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Prosthetic crowns and other clinical risk indicators of caries among old-old Swedish adults: Findings from the KEOHS Project. Kungsholmen Elders Oral Health Study
New York University College of Dentistry, Department of Epidemiology & Health Promotion, New York, NY USA.
Copenhagen Gerontological Oral Health Research Center, University of Copenhagen School of Dentistry, Copenhagen, Denmark.
Formerly Division of Prosthodonties. School of Dentistry, Karolinska Institutet, Huddinge.
New York University College of Dentistry, Department of Epidemiology & Health Promotion, New York, NY USA.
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2002 (English)In: Gerodontology, ISSN 0734-0664, E-ISSN 1741-2358, Vol. 19, no 2, 73-79 p.Article in journal (Refereed) Published
Abstract [en]

Objectives: The Kungsholmen Elders Oral Health Study (KEOHS) evaluated the oral health status of generally healthy, community-dwelling persons over the age of 80 living in Kungsholmen, Sweden. This paper explored possible clinical risk indicators of coronal and root caries among the KEOHS subjects.

Design: In this cross-sectional study, dentate KEOHS subjects received a caries assessment using defined visual, tactile criteria.

Setting: Examinations were carried out in two local clinics by standardized examiners.

Subjects: One hundred twenty-nine dentate persons were examined.

Main Outcome Measures: The examination identified decayed and filled surfaces, prosthetic crowns, and missing teeth.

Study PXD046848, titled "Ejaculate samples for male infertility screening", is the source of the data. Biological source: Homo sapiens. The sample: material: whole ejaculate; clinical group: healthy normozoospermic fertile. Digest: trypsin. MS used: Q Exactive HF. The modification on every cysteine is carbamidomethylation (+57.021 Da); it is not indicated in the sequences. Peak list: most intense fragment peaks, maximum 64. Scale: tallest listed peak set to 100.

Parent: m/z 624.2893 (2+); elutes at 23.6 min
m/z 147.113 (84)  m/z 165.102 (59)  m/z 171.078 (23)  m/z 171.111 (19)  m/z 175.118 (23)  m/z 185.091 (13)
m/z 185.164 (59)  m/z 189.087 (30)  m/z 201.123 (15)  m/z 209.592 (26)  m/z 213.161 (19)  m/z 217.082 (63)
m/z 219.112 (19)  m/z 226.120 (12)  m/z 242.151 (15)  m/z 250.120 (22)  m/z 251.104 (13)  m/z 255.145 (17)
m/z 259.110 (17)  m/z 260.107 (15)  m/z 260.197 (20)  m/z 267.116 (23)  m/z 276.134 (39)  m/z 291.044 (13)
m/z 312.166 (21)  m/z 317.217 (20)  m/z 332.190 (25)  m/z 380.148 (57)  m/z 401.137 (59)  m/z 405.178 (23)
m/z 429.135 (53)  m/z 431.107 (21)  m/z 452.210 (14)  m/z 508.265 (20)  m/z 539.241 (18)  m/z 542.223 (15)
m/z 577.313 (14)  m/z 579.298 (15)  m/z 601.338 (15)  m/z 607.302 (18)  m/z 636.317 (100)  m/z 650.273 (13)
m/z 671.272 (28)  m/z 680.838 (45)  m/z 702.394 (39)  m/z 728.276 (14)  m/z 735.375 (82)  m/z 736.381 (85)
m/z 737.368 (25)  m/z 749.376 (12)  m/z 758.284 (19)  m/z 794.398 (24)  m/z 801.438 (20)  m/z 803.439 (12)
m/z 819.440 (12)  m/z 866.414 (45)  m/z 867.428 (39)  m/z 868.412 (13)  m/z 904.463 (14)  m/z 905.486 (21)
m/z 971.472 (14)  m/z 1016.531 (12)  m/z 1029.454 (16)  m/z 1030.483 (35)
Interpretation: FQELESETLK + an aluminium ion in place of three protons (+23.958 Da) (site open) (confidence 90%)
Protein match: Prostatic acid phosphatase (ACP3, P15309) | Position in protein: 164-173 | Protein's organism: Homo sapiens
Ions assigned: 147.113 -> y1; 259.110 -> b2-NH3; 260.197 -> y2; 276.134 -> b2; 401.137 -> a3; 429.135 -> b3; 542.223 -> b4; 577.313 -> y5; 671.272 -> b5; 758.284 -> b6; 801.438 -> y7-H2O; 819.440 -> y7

Results: More root than coronal surfaces had untreated decay, and secondary root caries contributed the greatest number of decayed surfaces. Ninety percent of the examined dentate subjects had at least one prosthetic crown. Root surfaces exposed to crown margins were more likely to have caries than root surfaces not so exposed, particularly among women. The presence of untreated coronal caries (yes/no) was positively associated with having untreated root caries and an intermediate number (14–20) of teeth, but inversely associated with having 4+ prosthetic crowns. Active root caries (yes/no) was positively associated with having untreated coronal caries, 14–20 teeth, and 4+ prosthetic crowns. Nearly 20% of ident2ified root lesions were present at or below the gingival margin, and most (88%) were secondary caries associated with crown margins (65%) or other restorations (23%).

Conclusions: Our findings suggest that some dental characteristics, including the presence of prosthetic crowns, are risk indicators for the presence of untreated coronal and root caries.

Place, publisher, year, edition, pages
John Wiley & Sons, 2002. Vol. 19, no 2, 73-79 p.
Keyword [en]
dental caries, root caries, coronal caries, secondary caries, crown, risk indicators, epidemiology, number of teeth, age, older adult
National Category
Nursing
Identifiers
URN: urn:nbn:se:rkh:diva-591DOI: 10.1111/j.1741-2358.2002.00073.xPubMedID: 12542216OAI: oai:DiVA.org:rkh-591DiVA: diva2:609510
Available from: 2013-03-06 Created: 2013-03-06 Last updated: 2016-04-19Bibliographically approved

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